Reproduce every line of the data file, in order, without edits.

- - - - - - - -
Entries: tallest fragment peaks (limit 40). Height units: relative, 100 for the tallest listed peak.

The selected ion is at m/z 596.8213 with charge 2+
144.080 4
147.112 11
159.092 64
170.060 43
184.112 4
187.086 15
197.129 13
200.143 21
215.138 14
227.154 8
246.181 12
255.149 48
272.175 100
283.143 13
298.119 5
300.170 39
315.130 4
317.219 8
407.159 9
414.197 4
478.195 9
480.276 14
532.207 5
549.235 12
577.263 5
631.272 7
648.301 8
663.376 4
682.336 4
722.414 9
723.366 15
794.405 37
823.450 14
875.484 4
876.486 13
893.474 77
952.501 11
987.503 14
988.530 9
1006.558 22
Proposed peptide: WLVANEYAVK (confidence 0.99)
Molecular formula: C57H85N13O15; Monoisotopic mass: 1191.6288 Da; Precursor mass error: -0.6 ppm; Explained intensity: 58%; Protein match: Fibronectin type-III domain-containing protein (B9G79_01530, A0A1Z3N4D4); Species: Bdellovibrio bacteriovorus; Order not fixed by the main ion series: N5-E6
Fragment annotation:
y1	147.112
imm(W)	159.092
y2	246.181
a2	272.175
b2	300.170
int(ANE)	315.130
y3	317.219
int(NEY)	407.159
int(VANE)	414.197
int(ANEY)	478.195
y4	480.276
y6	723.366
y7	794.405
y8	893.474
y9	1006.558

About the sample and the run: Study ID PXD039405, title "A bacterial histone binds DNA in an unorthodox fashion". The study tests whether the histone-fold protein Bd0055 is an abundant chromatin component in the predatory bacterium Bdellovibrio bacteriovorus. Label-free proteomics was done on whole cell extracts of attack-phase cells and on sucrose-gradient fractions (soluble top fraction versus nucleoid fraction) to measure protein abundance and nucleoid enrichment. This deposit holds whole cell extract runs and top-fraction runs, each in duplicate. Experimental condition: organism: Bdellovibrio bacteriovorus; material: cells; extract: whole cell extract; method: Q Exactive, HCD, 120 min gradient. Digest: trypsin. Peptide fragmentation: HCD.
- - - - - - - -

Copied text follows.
Entries: tallest fragment peaks (limit 40). Height units: relative, 100 for the tallest listed peak.

The selected ion is at m/z 596.8213 with charge 2+
144.080 4
147.112 11
159.092 64
170.060 43
184.112 4
187.086 15
197.129 13
200.143 21
215.138 14
227.154 8
246.181 12
255.149 48
272.175 100
283.143 13
298.119 5
300.170 39
315.130 4
317.219 8
407.159 9
414.197 4
478.195 9
480.276 14
532.207 5
549.235 12
577.263 5
631.272 7
648.301 8
663.376 4
682.336 4
722.414 9
723.366 15
794.405 37
823.450 14
875.484 4
876.486 13
893.474 77
952.501 11
987.503 14
988.530 9
1006.558 22
Proposed peptide: WLVANEYAVK (confidence 0.99)
Molecular formula: C57H85N13O15; Monoisotopic mass: 1191.6288 Da; Precursor mass error: -0.6 ppm; Explained intensity: 58%; Protein match: Fibronectin type-III domain-containing protein (B9G79_01530, A0A1Z3N4D4); Species: Bdellovibrio bacteriovorus; Order not fixed by the main ion series: N5-E6
Fragment annotation:
y1	147.112
imm(W)	159.092
y2	246.181
a2	272.175
b2	300.170
int(ANE)	315.130
y3	317.219
int(NEY)	407.159
int(VANE)	414.197
int(ANEY)	478.195
y4	480.276
y6	723.366
y7	794.405
y8	893.474
y9	1006.558

About the sample and the run: Study ID PXD039405, title "A bacterial histone binds DNA in an unorthodox fashion". The study tests whether the histone-fold protein Bd0055 is an abundant chromatin component in the predatory bacterium Bdellovibrio bacteriovorus. Label-free proteomics was done on whole cell extracts of attack-phase cells and on sucrose-gradient fractions (soluble top fraction versus nucleoid fraction) to measure protein abundance and nucleoid enrichment. This deposit holds whole cell extract runs and top-fraction runs, each in duplicate. Experimental condition: organism: Bdellovibrio bacteriovorus; material: cells; extract: whole cell extract; method: Q Exactive, HCD, 120 min gradient. Digest: trypsin. Peptide fragmentation: HCD.